Idea People and Their Initial Roles Within Founding Teams

Does being your venture’s “idea person” affect your initial role within the venture and the size of your equity stake?

Initial analyses of data from our 2007 Compensation Survey (the 2008 Survey is currently under way — see here to participate!) suggest that being the idea person can affect your role and the size of your equity stake. In this post, I delve into the impact on roles, and in the next post, I’ll delve into the equity-stake implications (IY”H).

Note: The analyses I present below are only descriptive and preliminary, and will be followed by more detailed/definitive regression analyses (which will control for differences in years of prior work experience, prior founding experiences, and other factors). Please post your thoughts on any data or statements below — I look forward to incorporating those insights into the regression analyses.

In the survey, we asked whether each founder had come up with the idea on which the venture was based. Within the IT survey, we received data on 324 founding teams encompassing 880 individual founders (for an average founding-team size of 2.7 people). Of those 880 founders, 412 were identified as being the “idea people” within the team, an average of 1.3 idea people per venture. As shown in the pie chart below, 81% of the ventures had a single idea person and 15% had 2 idea people.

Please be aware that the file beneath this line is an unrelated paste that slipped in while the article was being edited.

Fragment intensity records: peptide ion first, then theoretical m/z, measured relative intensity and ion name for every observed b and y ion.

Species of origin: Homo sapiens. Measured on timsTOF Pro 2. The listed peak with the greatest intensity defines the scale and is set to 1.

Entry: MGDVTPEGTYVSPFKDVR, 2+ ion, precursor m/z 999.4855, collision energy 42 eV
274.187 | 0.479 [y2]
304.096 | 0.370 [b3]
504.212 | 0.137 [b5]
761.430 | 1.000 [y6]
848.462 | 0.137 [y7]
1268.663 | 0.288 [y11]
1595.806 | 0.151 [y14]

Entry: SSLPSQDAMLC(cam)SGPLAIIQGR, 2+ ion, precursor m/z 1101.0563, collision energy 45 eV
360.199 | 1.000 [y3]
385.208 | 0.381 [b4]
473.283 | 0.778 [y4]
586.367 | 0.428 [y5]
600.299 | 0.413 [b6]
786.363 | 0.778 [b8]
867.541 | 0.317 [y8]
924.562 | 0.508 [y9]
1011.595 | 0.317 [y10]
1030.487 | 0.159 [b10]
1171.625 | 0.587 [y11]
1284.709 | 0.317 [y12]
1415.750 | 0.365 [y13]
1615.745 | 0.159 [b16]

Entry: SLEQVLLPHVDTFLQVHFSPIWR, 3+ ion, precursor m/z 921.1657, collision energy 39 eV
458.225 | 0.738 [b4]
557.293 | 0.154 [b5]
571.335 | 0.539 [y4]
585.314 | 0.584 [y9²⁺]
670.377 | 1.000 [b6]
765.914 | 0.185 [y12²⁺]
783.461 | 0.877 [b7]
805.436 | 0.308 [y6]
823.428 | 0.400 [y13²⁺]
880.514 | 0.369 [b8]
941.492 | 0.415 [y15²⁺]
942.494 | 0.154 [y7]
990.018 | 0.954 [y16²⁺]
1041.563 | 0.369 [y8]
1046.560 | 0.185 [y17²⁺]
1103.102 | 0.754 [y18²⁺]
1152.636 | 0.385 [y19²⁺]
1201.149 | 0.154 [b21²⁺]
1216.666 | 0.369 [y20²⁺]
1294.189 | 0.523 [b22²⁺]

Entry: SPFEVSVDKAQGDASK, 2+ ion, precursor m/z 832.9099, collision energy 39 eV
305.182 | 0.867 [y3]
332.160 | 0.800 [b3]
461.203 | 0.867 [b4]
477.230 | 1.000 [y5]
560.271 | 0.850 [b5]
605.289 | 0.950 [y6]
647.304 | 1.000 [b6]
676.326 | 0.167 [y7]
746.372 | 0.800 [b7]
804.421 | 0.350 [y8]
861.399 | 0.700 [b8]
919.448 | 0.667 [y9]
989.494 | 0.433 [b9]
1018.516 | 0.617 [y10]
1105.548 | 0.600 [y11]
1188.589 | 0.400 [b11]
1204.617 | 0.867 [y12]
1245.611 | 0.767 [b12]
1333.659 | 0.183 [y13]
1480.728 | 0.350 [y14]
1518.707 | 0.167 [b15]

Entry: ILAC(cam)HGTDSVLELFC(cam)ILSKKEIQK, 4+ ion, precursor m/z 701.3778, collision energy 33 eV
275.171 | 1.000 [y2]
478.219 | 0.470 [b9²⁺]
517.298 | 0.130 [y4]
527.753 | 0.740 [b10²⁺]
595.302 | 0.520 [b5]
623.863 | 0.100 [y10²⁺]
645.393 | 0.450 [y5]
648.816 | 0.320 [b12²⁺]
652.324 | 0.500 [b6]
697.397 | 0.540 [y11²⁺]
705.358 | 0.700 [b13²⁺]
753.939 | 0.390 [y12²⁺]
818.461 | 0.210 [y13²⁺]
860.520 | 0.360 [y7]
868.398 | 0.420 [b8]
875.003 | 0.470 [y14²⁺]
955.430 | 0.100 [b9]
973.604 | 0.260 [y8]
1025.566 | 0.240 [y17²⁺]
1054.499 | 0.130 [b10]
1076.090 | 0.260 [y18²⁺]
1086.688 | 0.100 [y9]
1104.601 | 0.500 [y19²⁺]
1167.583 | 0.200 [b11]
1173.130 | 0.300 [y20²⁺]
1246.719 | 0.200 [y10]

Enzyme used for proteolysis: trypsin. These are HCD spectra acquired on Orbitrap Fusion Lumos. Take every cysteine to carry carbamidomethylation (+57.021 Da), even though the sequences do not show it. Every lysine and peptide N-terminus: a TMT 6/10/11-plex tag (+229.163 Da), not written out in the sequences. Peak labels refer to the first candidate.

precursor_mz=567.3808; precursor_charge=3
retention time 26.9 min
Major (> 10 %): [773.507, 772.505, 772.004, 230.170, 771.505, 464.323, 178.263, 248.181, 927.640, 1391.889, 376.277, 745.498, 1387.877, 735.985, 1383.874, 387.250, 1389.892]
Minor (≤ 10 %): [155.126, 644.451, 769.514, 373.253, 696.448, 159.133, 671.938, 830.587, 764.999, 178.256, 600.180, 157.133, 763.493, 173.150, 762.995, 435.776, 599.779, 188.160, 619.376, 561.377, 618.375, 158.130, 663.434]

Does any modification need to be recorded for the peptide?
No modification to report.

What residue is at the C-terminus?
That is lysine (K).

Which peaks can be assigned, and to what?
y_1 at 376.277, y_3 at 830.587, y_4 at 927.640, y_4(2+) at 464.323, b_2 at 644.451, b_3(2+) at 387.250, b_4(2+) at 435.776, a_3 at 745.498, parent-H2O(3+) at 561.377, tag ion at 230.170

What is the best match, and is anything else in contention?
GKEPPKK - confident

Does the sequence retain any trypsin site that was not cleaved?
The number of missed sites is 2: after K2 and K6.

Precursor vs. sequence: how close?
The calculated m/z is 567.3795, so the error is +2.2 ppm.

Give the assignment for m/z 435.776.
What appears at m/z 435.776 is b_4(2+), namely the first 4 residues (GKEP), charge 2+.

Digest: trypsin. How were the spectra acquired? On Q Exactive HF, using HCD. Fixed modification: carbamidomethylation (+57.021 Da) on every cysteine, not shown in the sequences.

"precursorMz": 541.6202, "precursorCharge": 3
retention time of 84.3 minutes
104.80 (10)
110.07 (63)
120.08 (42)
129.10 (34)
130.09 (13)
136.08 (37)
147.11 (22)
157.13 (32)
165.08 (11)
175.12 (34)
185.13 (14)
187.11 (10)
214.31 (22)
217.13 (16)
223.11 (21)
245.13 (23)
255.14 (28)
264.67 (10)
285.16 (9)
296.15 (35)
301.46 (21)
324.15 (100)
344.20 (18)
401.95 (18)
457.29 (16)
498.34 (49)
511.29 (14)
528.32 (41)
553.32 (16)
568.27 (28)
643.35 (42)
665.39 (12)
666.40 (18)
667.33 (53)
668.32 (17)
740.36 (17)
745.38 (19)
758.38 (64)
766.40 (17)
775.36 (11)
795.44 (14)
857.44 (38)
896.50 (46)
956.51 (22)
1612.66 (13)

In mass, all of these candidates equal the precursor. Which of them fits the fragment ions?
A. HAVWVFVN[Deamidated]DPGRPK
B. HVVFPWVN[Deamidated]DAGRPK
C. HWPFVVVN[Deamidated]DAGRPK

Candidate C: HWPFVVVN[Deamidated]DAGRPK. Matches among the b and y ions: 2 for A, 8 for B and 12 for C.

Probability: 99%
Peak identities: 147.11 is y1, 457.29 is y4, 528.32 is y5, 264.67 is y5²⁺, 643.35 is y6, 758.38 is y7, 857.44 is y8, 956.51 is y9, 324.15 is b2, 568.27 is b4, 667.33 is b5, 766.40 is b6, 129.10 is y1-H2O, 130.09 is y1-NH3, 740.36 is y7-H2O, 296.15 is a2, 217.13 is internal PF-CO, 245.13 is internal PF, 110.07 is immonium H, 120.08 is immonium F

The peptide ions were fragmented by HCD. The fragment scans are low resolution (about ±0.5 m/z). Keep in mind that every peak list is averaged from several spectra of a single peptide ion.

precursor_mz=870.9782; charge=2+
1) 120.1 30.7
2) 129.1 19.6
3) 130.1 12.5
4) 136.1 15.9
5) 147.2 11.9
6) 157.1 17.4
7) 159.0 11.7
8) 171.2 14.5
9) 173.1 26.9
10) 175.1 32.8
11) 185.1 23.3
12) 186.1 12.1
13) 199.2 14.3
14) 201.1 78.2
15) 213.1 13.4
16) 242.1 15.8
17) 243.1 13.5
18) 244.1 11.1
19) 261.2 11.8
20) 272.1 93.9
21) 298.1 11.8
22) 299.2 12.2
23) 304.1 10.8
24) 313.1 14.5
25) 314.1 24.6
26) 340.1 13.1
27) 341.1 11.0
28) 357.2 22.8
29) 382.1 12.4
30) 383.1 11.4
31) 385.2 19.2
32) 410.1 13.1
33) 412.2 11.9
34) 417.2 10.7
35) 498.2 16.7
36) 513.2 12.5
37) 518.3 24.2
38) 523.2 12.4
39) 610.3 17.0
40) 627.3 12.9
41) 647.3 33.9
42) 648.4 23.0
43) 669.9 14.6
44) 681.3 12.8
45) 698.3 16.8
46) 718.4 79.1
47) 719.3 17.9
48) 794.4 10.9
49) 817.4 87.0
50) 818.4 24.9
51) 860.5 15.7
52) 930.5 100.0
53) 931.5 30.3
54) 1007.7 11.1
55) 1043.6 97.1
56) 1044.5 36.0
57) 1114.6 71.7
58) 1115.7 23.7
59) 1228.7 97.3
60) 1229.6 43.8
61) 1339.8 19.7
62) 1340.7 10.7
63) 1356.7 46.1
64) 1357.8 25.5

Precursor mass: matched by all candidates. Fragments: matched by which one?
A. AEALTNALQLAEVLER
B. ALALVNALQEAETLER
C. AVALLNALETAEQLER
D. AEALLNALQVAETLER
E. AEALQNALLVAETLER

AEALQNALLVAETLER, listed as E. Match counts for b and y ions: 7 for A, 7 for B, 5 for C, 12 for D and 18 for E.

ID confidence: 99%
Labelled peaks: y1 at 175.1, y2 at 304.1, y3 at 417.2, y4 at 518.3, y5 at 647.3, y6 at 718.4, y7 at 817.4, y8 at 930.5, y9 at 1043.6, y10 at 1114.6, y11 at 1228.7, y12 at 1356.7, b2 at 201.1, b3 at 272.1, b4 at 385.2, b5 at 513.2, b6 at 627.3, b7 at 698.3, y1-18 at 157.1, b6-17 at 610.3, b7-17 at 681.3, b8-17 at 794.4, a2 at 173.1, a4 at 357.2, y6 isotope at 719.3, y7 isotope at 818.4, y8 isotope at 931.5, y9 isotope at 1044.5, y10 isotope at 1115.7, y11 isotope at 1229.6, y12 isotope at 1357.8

Of the 412 idea people, 232 (56%) of them took the CEO position at the time of founding, 50 took the CTO position, another 50 took a lower-level VP position, and 30 became Chairman.


Sliced another way, what percentage of people in each initial position were identified as the idea people for their ventures? Almost 85% of founding CEOs had been the idea person, 65% of the founding Chairmen had been, and 42% of the founding CTOs had been.

Any thoughts on how being the “idea person” affected (or is affecting) the roles taken by each founder in your ventures?

Up next, I’ll blog about my initial analyses of the “Idea Premium”: Do idea people get more equity than do non-idea founders? How much more?

9 Comments
  1. I don’t think having the idea should generally affect your position in the company (that should be determined by your abilities and motivations) -some people say that having an idea is worth 20 bucks, the rest is implementation.In my experience, the idea was mostly the result of brainstorming and the team assumed their roles regardless of who came up with what – but I guess generally if the team’s culture demands the CEO to provide the motivation and drive necessary for the company to advance, then having the idea can often help her/him do a better job.Useful post!- Tadej

  2. Couple of thoughts: (1) having the “idea” guy as CEO half the time when the company starts is probably correlated w/ the high turn over of founder/CEOs and (2) you didn’t say explicitly, but I assume the “idea” person typically gets a bigger equity stake initially (since on average the founder/CEO has a larger equity stake than other founder/CXO roles), but I wonder what the long term equity stake is. I think there is a higher turn over rate on founder/CEOs than other founder roles (is that true?) and as a result they probably give up more in unvested founder’s equity.